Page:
Human bones are the best bone daggers, researchers studying weapons valued by humans in New Guinea.
Using imaging, computer simulations and time-tested samples of bird and human daggers, researchers have found that human femurs produce the best blades. Their findings were published in the journal Royal Society Open Science .
Nathaniel J Dominy, an anthropologist at Dartmouth College and first author of the study, described New Guinea bone daggers for the Washington Post as "scary, wild-looking, and beautiful." The fearsome weapons, designed for both function and beauty, are adorned with intricate carvings.
So much more than a blade, they were valued as markers of social capital. Worn as "striking personal ornaments," the daggers were "role models par excellence male combat skills and a highly coveted status symbol among men," the authors said. [1
The weapons were historically used in close combat. The German anthropologist Leonhard Schultze-Jena described already in the year 1914 the heavy function of the weapons in Grizzly detail: "The dagger serves not only to penetrate the main arteries, but at the same time as a lever, with which one rotates the pierced neck of the enemy, in order to tear the neck and, with enough power, break your neck. "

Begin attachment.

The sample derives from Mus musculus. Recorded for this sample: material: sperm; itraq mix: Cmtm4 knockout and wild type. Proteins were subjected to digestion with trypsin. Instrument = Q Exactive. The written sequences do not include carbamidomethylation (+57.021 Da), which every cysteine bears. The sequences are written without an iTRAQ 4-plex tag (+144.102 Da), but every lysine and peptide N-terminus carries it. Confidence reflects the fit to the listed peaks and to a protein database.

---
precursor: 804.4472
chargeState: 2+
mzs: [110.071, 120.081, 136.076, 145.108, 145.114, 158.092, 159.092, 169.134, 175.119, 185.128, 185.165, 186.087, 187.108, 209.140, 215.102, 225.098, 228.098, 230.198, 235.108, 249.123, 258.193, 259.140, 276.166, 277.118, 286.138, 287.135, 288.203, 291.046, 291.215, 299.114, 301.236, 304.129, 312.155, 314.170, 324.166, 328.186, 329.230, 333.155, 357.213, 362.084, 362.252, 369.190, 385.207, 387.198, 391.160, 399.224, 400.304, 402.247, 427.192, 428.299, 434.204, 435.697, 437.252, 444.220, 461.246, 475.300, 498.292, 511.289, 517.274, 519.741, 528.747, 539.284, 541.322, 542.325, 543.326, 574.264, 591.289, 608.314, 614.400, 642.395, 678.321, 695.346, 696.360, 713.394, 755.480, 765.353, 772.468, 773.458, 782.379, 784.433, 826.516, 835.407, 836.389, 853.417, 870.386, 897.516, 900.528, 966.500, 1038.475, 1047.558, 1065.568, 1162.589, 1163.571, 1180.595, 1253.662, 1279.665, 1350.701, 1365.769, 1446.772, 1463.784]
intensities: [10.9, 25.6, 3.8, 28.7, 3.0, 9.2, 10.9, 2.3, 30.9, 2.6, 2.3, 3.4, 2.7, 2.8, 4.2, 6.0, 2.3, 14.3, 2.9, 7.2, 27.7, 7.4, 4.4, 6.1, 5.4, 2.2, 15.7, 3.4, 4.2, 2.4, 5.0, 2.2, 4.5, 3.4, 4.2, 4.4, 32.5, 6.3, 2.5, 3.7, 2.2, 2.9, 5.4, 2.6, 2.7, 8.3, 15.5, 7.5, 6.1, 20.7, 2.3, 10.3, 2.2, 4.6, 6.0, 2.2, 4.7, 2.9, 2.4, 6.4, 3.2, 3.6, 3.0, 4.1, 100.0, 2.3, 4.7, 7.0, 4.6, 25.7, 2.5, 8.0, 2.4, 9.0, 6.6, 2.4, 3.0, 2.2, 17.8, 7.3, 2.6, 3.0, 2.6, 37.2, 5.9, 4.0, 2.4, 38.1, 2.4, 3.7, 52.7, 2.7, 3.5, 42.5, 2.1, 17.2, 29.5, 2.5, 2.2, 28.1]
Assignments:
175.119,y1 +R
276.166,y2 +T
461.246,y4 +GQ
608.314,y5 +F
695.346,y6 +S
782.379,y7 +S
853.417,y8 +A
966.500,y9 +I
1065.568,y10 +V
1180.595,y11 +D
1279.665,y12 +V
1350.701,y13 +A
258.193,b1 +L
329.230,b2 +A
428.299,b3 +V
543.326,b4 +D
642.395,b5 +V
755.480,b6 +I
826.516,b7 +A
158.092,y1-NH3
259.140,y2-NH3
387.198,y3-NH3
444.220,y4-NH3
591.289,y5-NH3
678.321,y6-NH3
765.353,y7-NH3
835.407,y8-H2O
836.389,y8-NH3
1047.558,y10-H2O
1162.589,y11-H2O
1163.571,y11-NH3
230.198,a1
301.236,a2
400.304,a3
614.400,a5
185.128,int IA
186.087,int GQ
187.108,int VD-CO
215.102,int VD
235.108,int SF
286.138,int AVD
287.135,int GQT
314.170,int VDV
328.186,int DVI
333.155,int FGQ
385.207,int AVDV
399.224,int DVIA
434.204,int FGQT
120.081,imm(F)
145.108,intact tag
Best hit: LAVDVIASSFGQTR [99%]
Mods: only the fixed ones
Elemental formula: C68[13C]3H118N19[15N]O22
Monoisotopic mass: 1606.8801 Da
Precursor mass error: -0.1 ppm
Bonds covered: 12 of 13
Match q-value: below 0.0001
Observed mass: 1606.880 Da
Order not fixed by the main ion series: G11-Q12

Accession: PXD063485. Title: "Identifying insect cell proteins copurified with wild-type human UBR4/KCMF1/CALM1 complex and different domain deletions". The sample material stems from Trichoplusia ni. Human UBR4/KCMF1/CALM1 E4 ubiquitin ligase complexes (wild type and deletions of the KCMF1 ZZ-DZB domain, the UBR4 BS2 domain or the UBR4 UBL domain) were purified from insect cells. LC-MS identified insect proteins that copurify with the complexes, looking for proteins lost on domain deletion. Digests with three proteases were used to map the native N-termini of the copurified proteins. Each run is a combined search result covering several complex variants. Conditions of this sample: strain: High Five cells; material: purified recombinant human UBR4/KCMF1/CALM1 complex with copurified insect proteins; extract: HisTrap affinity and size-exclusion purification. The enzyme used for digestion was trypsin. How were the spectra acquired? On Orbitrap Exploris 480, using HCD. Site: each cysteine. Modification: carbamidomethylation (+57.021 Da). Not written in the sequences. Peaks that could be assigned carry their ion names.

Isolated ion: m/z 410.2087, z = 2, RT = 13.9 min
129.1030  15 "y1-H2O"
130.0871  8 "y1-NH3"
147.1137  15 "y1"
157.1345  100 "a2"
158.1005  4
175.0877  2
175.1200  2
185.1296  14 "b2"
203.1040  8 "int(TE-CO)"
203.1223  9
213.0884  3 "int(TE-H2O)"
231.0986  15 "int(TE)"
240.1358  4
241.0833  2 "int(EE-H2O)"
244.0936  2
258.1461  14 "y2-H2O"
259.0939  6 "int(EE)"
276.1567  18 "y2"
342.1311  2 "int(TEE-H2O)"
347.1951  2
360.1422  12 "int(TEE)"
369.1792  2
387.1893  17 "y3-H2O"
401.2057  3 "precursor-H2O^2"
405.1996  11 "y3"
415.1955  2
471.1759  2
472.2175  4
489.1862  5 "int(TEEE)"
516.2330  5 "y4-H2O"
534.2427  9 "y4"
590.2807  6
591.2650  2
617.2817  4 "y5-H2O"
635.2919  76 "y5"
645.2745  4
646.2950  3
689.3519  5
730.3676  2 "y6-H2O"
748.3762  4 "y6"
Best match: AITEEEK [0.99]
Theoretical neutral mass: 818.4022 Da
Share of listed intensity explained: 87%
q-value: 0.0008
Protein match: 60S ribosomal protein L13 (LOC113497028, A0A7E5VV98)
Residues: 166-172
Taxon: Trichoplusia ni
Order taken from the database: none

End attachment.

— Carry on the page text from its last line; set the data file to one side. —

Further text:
Read more: Ancient Amazon: Discovery of 81 New Archaeological Sites Rewrites History of America before Columbus
The researchers analyzed daggers made from human thighbones the bones of the cassowary, a ratite comes from New Guinea. Apart from the dwarven casuars, these birds are very large, with one species – the southern cassowary – only oversized by emus and ostrich birds. Although the birds have a reputation for aggression against humans, certain societies in New Guinea Highlands have historically captured, raised and endowed creatures.
To preserve the highly esteemed and relatively rare human daggers, the team mapped them with a CT scanner and simulated their pricking capabilities. The team scanned 10 human bone daggers and purchased a modern 1970s casuar dagger. They tested the Cassowary Dagger by mechanically prying it through urethane and bending it to breakage.
The bones of most flying birds are essentially hollow: filled with a network of air sacs. The cadaver bones used in daggers, however, are denser than human bones. This similarity allowed the scientists to use their cassowary measurement results in computer simulations of scanned human bone daggers.
Read more: Iran Imposes Mummy That May Belong to One of Its Last Royal Leader
Given the rather striking differences between the bodies of humans and cassowaries, it makes sense that the shape of their bones should also be different. Daggers of human bones had a greater curvature than the Kasuardolche and seemed less to bend. The human daggers preserved the natural curvature of the femur.
Human bone daggers written by authors had been better engineered for stinging. The flatter casuar daggers were flattened, possibly reflecting a lower social value. The diamante rivets on the ring of human bone maybe.